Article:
This is one of those posts where I am not sure where to begin and really not sure where to end.
I read a couple of different things yesterday that got me thinking. First of all, the Chief something or other at the Cleveland Clinic said that if it were up to him, he wouldn’t hire fat staff (he may have used a more precise term, such as obese or overweight). I sort of assume there might be a lead by example sort of thing there.
I also read something from a researcher who denies that obesity is actually a problem. Collectively our BMI has tipped from something like 29 to something like 30. This researcher (can’t remember his name, I am sure you could find it) says that statistically the slightly overweight do better in life expectancy than people with a “normal” BMI, so how could this small change be so negative. Now, he left himself an out, distinguishing between being physically fit or not, but if you are physically fit and yet have a high weight to height ratio, you pretty much have to be Arnold Schwartzenger (sp?).
I read comments on one blog (Shakesville?) about the Cleveland Clinic guy. One women in particular complained that she had a joint disease, exacerbated or caused by being over weight, she was in considerable pain, and yet doctors only told her to los weight (after waiting for hours for an appointment). What’s worse, they made no suggestions for an exercise or dietary program.
Now, I don’t know the circumstances of the woman’s doctor’s visit(s), how she was as a patient. But I believe it is true that many doctors don’t have a clue about how to recommend healthy diets (and by diet I mean regular eating plan, maybe geared to a certain calorie number), and/or may not recommend specific exercise plans either. Plus, we know (*know*) that agribusiness, grocery stores and the restaurant/fast food industries stack the deck against us. Healthy foods in grocery stores are relegated to the edges of the store, and have experienced considerable price inflation while the less healthy processed foods have gone down in price. And restaurant portions have gone down in price.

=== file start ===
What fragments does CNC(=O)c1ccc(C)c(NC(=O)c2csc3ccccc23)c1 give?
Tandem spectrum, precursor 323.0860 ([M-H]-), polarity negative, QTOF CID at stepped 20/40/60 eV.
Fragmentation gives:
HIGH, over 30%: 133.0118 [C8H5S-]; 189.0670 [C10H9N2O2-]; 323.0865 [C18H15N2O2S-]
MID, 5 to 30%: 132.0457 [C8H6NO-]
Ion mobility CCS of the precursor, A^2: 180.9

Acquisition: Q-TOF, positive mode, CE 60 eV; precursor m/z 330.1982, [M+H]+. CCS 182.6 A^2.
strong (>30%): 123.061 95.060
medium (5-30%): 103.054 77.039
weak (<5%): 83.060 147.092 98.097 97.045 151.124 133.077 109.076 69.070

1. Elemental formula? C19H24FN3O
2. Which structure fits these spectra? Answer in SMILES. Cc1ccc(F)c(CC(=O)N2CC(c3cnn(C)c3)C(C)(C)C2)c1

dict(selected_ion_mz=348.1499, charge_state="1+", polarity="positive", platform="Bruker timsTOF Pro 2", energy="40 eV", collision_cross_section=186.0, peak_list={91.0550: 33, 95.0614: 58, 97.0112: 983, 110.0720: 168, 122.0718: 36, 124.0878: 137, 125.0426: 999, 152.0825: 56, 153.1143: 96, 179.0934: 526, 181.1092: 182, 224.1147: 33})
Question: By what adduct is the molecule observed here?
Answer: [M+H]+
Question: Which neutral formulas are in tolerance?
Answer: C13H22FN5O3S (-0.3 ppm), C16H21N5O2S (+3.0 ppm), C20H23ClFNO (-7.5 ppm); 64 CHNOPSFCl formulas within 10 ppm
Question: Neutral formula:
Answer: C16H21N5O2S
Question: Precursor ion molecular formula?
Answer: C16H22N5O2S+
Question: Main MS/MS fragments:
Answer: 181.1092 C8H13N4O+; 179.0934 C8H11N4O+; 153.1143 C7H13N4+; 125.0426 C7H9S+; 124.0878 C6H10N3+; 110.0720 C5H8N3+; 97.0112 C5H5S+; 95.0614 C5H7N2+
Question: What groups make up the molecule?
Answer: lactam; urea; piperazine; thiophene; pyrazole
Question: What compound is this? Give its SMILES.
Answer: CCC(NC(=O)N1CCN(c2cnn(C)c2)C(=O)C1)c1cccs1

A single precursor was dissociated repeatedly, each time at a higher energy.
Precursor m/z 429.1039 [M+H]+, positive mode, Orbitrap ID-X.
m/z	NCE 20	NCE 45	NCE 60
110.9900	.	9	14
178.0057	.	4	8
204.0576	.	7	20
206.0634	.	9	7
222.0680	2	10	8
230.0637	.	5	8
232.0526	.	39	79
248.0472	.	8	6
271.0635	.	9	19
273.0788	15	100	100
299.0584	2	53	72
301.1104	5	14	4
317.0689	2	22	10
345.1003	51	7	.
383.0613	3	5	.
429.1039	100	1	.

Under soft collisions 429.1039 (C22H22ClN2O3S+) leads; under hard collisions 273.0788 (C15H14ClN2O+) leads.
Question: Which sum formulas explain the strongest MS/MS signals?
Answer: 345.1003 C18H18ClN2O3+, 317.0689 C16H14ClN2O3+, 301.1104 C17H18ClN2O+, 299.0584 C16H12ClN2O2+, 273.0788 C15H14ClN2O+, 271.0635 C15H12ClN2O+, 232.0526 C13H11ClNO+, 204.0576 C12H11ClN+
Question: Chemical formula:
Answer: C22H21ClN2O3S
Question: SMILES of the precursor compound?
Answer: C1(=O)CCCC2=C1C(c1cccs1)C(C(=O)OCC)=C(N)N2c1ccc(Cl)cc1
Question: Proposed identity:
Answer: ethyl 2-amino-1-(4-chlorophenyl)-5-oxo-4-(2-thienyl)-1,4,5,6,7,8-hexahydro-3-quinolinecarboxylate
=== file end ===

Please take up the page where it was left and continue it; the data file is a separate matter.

I do want to take a brief tangential sidetrack right here to say that I realize there can be much more involved here than just health, in fact, health may not be part of the equation when people talk about weight. Women have struggled and continue to struggle with body image issues and diseases that have a strong social component like anorexia and bulimia. I, for one, believe it is perfectly reasonable to bring those issues up in this discussion. I still believe in weight management for purposes of assisting in having good health. But I think that no one, female or male, should be hounded about their weight for purposes of conforming to a social ideal.
Even as I write this, I am sitting at my computer, as I will sit all day at a computer. I did a bit of exercise earlier this morning, and I will walk a mile-ish from where I park to my office. At lunch I will walk a bit, maybe a mile, after I eat. But all that is not enough. Despite what this researcher says about BMI, I am overweight. As a consequence, my blood pressure and blood sugar is up, and I need to get both down.
And that’s really what this is about. You can decide for yourself if you are overweight or not. And if you are reading this, you are smart enough to take some control. I realize that single moms, for example, are somewhat trapped in having no one to watch the kids while they exercise (well, maybe a boyfriend, but not necessarily), and have to eat (to some extent) what the kid(s) want to eat. But in general it should be possible to take some control of your diet, and to go on Craiglist and snap up that twenty five dollar exercycle. This is one of those public policy questions where we could each decide individually to make the change and end the issue. That would be big win for health care reform.